Dr Kanayo F Nwanze, President of the International Fund for Agricultural Development (IFAD), announced that two project concept notes from Africa Rice Center (AfricaRice) totaling USD 4 million were being considered by IFAD for inclusion in its grant pipeline for 2016, which will help strengthen the rice sector and food security in sub-Saharan Africa.
“AfricaRice offers IFAD tremendous opportunities, because you have strong partnership in sub-Saharan Africa, with national agricultural research systems, academic institutions, farmers’ associations and non-governmental organizations that IFAD can benefit from,” said Dr Nwanze during his visit to AfricaRice headquarters in Abidjan, Côte d’Ivoire on 8 March 2016.
Emphasizing the importance of sharing knowledge and best practices, Dr Nwanze said, “We need to invest in explicit and tacit knowledge management approaches based on your experiences and lessons learnt. This is an area which will benefit from a stronger partnership.”
Dr Nwanze led a high-level delegation to AfricaRice, including IFAD Associate Vice-President and Chief of Staff Mr Henock Kifle and IFAD Country Representative in Côte d’Ivoire Mr Abdoul Barry.
Dr Nwanze underlined IFAD’s conviction that Africa holds the key to food security globally. The continent receives about 50% of IFAD’s total investments. “But no development is possible without research and no peace without development. This means there can be no peace without research, which helps combat rural hunger and poverty,” he explained at a press conference held at AfricaRice.
AfricaRice Director General Dr Harold Roy-Macauley extended a warm welcome to the IFAD delegation, particularly to Dr Nwanze, who was previously AfricaRice Director General (from 1996 to 2006) and was instrumental in promoting the New Rice for Africa (NERICA) varieties developed by AfricaRice.
“This important visit will further deepen the long-standing and dynamic partnership between AfricaRice and IFAD,” Dr Roy-Macauley said, gratefully acknowledging the support from IFAD to AfricaRice over the years to carry out its important mission, leading to positive impact in the lives of rice farming communities in sub-Saharan Africa.
He highlighted some of the achievements of the IFAD-supported projects carried out by AfricaRice that include the following:
• More productive rice value chains in sub-Saharan Africa with focus on good agricultural practices, rice seed systems and harvest and post-harvest practices within the Rice Sector Development Hubs;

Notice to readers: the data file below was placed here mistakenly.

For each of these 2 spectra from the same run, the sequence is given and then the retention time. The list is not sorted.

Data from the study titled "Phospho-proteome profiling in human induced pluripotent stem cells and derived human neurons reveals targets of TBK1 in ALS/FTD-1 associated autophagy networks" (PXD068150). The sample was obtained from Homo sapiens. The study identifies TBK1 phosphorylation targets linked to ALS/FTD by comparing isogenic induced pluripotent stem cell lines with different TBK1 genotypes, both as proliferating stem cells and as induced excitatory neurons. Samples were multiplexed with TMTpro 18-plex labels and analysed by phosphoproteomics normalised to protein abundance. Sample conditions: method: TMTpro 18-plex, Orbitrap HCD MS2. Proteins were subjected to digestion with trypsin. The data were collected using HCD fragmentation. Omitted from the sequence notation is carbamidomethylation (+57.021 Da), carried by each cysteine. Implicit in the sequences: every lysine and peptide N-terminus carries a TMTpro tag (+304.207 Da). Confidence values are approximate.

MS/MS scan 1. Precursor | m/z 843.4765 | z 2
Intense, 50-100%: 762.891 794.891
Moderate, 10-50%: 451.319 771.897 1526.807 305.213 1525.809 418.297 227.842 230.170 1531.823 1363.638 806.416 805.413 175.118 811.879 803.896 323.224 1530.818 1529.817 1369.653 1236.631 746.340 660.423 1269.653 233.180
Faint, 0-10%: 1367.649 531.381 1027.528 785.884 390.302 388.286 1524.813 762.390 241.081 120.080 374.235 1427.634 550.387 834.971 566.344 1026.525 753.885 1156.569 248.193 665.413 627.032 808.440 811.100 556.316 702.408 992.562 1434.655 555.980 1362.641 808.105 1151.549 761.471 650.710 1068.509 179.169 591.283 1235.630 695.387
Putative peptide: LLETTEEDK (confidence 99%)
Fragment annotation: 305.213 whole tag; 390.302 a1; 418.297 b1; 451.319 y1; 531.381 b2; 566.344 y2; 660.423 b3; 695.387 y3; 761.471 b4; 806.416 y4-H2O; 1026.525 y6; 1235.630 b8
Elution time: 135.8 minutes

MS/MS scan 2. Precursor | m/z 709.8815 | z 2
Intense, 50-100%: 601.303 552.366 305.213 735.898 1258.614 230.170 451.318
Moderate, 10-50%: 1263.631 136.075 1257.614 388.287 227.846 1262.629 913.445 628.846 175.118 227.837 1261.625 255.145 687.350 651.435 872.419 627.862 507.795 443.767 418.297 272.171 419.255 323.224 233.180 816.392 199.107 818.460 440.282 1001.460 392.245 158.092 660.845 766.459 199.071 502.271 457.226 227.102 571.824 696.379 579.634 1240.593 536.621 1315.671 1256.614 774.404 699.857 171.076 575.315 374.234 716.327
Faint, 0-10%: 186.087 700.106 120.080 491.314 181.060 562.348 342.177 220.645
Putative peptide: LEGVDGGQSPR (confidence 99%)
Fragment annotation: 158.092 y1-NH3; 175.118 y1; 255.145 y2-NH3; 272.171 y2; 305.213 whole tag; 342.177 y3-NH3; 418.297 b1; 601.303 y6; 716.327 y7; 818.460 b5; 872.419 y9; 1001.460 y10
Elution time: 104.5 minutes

• A multi-stakeholder platform process to help identify, organize and empower value-chain actors in the inland valleys
• The development and promotion of an innovative farmer-learning approach called Participatory Learning and Action Research (PLAR)
• The scaling out of NERICA and other improved rice varieties across Africa
• Local language farmer-learning videos on rice productivity-enhancing technologies, which have reached over a million farmers and helped them improve their knowledge and farming practices
Dr Roy-Macauley informed Dr Nwanze that AfricaRice is resuming fully its research activities in its main research station in M’bé, near Bouaké in Côte d’Ivoire. A video of the M’bé dam, which is a boon for AfricaRice researchers as well as for the rice farming households in and around M’bé, was shown to the delegation.
“We have ambitious plans to develop new technologies to boost the rice sector in Côte d’Ivoire and the Mano River Union,” stated Dr Roy-Macauley. He mentioned new initiatives of AfricaRice and its partners, such as the development of a business model of the rice value chain in Côte d’Ivoire.
As the visit of the IFAD delegation coincided with the 2016 International Women’s Day celebration, Dr Harold Roy-Macauley referred specifically to a women-friendly rice parboiling system, called GEM, recently developed by AfricaRice which is making a difference in the lives of more than a thousand women rice processors in Benin.
Appreciating this focus of AfricaRice, Dr Nwanze said, “IFAD’s experience shows that when you invest in a man, you invest in an individual, but when you invest in a rural woman, you invest in community. And a cohesive community is a solid basis for stability in any country.” He added that 58% of the participants of IFAD projects are women. Dr Nwanze was invited to participate in the International Women’s Day celebration at AfricaRice.
“The future is bright for AfricaRice. Rice means food for many Africans, so I think you have tremendous opportunity for the future as long as you continue to deliver on innovation as well as knowledge,” Dr Nwanze said at the end of his visit. He urged AfricaRice to work closely with the IFAD country office in Côte d’Ivoire.